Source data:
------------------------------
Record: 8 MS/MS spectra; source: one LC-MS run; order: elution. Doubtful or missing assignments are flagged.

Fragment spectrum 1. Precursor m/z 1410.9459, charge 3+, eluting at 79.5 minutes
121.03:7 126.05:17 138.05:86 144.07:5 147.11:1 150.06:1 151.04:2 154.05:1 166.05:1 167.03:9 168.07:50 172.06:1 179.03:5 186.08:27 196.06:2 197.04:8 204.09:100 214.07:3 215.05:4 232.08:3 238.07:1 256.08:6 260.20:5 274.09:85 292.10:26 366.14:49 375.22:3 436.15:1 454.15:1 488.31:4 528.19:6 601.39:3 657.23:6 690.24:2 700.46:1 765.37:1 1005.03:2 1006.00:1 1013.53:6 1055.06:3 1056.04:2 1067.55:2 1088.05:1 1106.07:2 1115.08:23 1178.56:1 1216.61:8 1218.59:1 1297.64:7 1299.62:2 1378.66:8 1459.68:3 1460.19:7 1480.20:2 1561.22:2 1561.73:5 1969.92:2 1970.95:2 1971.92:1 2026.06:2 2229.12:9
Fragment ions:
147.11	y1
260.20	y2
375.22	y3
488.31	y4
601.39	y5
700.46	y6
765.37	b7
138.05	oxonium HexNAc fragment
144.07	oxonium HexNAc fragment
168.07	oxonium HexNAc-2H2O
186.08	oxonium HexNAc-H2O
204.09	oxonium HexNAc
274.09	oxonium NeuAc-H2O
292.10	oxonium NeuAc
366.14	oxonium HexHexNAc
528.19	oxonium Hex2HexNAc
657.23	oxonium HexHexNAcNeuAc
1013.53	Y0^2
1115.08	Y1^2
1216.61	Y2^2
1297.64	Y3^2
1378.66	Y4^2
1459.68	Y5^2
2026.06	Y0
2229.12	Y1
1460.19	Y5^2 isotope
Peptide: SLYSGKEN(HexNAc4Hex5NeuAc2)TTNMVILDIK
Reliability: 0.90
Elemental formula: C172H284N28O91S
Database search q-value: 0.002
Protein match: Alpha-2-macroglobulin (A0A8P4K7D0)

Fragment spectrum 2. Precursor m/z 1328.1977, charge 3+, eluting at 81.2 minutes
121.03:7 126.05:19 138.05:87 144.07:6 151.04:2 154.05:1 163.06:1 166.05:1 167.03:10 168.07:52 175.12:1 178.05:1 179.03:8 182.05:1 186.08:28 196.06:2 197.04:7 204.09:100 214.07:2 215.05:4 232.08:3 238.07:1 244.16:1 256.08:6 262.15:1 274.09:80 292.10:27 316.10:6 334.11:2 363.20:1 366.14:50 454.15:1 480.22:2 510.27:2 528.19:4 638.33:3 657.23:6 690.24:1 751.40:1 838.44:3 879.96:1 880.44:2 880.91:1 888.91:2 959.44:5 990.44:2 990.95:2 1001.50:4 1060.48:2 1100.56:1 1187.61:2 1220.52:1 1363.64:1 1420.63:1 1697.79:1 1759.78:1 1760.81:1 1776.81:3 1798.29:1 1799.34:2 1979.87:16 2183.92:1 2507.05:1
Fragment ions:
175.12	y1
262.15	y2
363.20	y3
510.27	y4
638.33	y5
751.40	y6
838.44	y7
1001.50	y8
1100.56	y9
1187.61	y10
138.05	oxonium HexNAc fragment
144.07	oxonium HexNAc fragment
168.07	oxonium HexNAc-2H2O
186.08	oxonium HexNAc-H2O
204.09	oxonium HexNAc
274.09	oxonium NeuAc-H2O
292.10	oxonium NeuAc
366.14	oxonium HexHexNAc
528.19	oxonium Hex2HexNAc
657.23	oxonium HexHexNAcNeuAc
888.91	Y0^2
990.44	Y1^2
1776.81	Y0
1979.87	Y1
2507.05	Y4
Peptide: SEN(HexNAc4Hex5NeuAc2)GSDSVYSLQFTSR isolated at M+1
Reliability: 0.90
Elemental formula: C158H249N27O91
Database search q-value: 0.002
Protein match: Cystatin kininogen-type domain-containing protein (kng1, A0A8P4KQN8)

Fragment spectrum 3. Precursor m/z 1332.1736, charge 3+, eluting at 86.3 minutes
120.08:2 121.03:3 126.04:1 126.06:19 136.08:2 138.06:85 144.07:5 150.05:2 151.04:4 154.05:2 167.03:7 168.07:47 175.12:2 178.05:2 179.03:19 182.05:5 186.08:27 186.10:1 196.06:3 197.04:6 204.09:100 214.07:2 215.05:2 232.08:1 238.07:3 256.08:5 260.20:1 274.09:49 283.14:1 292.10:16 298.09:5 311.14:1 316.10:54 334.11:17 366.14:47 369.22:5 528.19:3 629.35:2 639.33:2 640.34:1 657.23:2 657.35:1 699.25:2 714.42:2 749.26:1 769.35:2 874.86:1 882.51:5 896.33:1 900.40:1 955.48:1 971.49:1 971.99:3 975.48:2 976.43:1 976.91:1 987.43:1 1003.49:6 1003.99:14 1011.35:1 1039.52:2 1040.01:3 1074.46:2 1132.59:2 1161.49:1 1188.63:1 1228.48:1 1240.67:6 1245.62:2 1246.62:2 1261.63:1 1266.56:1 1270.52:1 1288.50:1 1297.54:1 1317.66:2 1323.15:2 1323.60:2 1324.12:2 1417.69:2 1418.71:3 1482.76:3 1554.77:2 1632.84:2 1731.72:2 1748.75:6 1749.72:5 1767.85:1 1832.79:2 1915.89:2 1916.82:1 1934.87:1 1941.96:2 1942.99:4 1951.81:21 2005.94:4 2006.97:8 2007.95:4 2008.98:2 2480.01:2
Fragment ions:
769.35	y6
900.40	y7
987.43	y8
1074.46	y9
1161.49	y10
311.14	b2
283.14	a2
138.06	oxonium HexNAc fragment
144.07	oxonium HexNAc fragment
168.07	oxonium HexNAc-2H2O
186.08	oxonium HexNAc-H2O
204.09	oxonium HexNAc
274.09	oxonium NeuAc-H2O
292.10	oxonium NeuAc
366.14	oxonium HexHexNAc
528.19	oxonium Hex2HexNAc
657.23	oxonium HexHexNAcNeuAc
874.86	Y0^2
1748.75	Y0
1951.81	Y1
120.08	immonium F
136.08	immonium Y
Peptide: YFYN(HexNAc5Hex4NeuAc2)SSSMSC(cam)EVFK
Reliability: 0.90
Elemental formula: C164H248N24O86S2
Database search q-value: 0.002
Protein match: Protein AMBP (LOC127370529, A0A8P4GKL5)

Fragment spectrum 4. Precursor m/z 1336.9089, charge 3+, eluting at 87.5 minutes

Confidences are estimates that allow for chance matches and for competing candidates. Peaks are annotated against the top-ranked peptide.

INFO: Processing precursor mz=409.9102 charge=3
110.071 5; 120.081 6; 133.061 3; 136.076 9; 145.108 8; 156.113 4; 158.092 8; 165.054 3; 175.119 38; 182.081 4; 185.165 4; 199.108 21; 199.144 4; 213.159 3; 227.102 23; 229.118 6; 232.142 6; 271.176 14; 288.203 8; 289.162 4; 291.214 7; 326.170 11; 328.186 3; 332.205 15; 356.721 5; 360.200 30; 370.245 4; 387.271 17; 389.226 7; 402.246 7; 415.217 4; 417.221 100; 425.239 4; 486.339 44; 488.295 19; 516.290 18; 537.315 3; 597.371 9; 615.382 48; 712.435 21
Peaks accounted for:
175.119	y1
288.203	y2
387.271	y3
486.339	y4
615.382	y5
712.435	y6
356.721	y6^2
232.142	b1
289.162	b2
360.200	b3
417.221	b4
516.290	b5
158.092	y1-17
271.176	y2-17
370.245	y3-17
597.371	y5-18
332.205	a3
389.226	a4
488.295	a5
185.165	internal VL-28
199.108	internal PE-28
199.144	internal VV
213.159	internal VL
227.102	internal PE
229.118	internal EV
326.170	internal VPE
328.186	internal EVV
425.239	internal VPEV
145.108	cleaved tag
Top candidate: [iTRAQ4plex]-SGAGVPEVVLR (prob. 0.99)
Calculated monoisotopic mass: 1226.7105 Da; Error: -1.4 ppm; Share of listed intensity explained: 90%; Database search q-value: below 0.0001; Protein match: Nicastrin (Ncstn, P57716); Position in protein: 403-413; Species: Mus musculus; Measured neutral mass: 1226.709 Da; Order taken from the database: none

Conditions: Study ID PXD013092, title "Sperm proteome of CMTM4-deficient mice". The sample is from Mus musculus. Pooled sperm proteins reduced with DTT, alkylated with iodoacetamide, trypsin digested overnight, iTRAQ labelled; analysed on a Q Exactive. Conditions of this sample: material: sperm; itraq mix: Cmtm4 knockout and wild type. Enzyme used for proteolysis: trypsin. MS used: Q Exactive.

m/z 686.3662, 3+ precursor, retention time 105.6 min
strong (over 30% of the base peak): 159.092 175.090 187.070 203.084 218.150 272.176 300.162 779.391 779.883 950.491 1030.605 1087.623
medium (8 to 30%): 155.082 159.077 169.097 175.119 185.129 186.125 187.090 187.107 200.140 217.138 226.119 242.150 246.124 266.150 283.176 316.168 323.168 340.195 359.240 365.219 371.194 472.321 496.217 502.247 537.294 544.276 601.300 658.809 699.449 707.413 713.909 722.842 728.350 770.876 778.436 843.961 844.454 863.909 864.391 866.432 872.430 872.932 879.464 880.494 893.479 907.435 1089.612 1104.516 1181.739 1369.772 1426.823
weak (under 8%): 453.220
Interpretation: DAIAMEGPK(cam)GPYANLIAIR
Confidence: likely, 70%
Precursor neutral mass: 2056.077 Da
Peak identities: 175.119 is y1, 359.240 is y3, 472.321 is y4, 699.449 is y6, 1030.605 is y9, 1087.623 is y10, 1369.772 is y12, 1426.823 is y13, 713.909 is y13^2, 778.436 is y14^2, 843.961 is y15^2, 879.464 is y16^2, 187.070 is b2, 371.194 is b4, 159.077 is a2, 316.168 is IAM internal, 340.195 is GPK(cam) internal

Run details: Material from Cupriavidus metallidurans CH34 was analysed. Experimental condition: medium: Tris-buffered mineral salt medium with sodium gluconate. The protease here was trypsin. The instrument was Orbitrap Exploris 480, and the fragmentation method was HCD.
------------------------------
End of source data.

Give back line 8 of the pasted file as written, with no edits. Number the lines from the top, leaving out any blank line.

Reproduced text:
488.31	y4